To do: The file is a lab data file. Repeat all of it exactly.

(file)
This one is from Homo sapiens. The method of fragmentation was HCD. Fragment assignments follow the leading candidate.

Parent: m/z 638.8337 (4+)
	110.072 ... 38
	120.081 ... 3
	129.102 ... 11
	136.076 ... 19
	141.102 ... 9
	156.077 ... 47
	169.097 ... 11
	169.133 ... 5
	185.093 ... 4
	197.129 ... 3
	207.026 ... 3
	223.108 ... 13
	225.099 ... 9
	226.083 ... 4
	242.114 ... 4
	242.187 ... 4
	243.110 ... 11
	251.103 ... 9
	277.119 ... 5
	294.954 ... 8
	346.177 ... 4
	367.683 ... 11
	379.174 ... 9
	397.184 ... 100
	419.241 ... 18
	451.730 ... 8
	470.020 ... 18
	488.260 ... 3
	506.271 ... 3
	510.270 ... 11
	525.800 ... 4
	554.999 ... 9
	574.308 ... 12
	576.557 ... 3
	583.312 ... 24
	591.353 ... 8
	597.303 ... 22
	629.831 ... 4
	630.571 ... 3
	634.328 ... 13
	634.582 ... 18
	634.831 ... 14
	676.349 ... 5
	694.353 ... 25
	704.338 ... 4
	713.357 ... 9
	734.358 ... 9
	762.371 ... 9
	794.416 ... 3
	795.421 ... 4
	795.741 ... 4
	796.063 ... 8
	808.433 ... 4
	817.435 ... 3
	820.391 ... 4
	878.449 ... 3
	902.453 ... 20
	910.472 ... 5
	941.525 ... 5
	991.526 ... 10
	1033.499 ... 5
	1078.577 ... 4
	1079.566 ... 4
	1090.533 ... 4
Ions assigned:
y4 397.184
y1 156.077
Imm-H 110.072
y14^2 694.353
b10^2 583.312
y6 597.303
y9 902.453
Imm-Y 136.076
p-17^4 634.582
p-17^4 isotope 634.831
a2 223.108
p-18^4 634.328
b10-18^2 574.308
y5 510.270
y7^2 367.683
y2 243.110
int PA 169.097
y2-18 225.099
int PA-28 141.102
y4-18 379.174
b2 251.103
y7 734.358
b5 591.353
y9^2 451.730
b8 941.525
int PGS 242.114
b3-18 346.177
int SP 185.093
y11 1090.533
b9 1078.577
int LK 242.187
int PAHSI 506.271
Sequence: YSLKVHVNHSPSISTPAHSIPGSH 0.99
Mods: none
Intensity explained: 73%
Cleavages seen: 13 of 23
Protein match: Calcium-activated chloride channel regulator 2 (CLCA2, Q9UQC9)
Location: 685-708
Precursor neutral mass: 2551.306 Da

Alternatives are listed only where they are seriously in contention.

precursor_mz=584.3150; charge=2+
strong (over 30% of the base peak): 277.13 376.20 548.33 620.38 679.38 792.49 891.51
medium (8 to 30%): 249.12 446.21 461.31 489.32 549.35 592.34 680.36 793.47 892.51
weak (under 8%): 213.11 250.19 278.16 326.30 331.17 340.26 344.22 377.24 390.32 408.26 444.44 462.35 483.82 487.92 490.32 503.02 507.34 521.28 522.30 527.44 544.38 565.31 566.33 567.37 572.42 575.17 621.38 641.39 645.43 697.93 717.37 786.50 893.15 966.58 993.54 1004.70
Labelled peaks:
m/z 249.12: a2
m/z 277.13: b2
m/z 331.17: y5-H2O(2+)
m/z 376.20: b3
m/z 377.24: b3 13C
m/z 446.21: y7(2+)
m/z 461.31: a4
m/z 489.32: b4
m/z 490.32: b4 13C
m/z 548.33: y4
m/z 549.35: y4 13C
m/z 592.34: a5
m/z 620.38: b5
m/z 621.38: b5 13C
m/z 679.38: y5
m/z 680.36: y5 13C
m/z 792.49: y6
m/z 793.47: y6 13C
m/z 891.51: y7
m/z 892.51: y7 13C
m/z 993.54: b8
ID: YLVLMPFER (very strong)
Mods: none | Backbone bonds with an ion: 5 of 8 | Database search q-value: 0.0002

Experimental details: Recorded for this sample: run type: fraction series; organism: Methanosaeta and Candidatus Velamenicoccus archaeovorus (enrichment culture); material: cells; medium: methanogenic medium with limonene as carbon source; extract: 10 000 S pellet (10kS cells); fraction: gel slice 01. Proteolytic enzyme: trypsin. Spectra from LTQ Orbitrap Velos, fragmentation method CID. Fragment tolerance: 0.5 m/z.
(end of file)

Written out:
This one is from Homo sapiens. The method of fragmentation was HCD. Fragment assignments follow the leading candidate.

Parent: m/z 638.8337 (4+)
	110.072 ... 38
	120.081 ... 3
	129.102 ... 11
	136.076 ... 19
	141.102 ... 9
	156.077 ... 47
	169.097 ... 11
	169.133 ... 5
	185.093 ... 4
	197.129 ... 3
	207.026 ... 3
	223.108 ... 13
	225.099 ... 9
	226.083 ... 4
	242.114 ... 4
	242.187 ... 4
	243.110 ... 11
	251.103 ... 9
	277.119 ... 5
	294.954 ... 8
	346.177 ... 4
	367.683 ... 11
	379.174 ... 9
	397.184 ... 100
	419.241 ... 18
	451.730 ... 8
	470.020 ... 18
	488.260 ... 3
	506.271 ... 3
	510.270 ... 11
	525.800 ... 4
	554.999 ... 9
	574.308 ... 12
	576.557 ... 3
	583.312 ... 24
	591.353 ... 8
	597.303 ... 22
	629.831 ... 4
	630.571 ... 3
	634.328 ... 13
	634.582 ... 18
	634.831 ... 14
	676.349 ... 5
	694.353 ... 25
	704.338 ... 4
	713.357 ... 9
	734.358 ... 9
	762.371 ... 9
	794.416 ... 3
	795.421 ... 4
	795.741 ... 4
	796.063 ... 8
	808.433 ... 4
	817.435 ... 3
	820.391 ... 4
	878.449 ... 3
	902.453 ... 20
	910.472 ... 5
	941.525 ... 5
	991.526 ... 10
	1033.499 ... 5
	1078.577 ... 4
	1079.566 ... 4
	1090.533 ... 4
Ions assigned:
y4 397.184
y1 156.077
Imm-H 110.072
y14^2 694.353
b10^2 583.312
y6 597.303
y9 902.453
Imm-Y 136.076
p-17^4 634.582
p-17^4 isotope 634.831
a2 223.108
p-18^4 634.328
b10-18^2 574.308
y5 510.270
y7^2 367.683
y2 243.110
int PA 169.097
y2-18 225.099
int PA-28 141.102
y4-18 379.174
b2 251.103
y7 734.358
b5 591.353
y9^2 451.730
b8 941.525
int PGS 242.114
b3-18 346.177
int SP 185.093
y11 1090.533
b9 1078.577
int LK 242.187
int PAHSI 506.271
Sequence: YSLKVHVNHSPSISTPAHSIPGSH 0.99
Mods: none
Intensity explained: 73%
Cleavages seen: 13 of 23
Protein match: Calcium-activated chloride channel regulator 2 (CLCA2, Q9UQC9)
Location: 685-708
Precursor neutral mass: 2551.306 Da

Alternatives are listed only where they are seriously in contention.

precursor_mz=584.3150; charge=2+
strong (over 30% of the base peak): 277.13 376.20 548.33 620.38 679.38 792.49 891.51
medium (8 to 30%): 249.12 446.21 461.31 489.32 549.35 592.34 680.36 793.47 892.51
weak (under 8%): 213.11 250.19 278.16 326.30 331.17 340.26 344.22 377.24 390.32 408.26 444.44 462.35 483.82 487.92 490.32 503.02 507.34 521.28 522.30 527.44 544.38 565.31 566.33 567.37 572.42 575.17 621.38 641.39 645.43 697.93 717.37 786.50 893.15 966.58 993.54 1004.70
Labelled peaks:
m/z 249.12: a2
m/z 277.13: b2
m/z 331.17: y5-H2O(2+)
m/z 376.20: b3
m/z 377.24: b3 13C
m/z 446.21: y7(2+)
m/z 461.31: a4
m/z 489.32: b4
m/z 490.32: b4 13C
m/z 548.33: y4
m/z 549.35: y4 13C
m/z 592.34: a5
m/z 620.38: b5
m/z 621.38: b5 13C
m/z 679.38: y5
m/z 680.36: y5 13C
m/z 792.49: y6
m/z 793.47: y6 13C
m/z 891.51: y7
m/z 892.51: y7 13C
m/z 993.54: b8
ID: YLVLMPFER (very strong)
Mods: none | Backbone bonds with an ion: 5 of 8 | Database search q-value: 0.0002

Experimental details: Recorded for this sample: run type: fraction series; organism: Methanosaeta and Candidatus Velamenicoccus archaeovorus (enrichment culture); material: cells; medium: methanogenic medium with limonene as carbon source; extract: 10 000 S pellet (10kS cells); fraction: gel slice 01. Proteolytic enzyme: trypsin. Spectra from LTQ Orbitrap Velos, fragmentation method CID. Fragment tolerance: 0.5 m/z.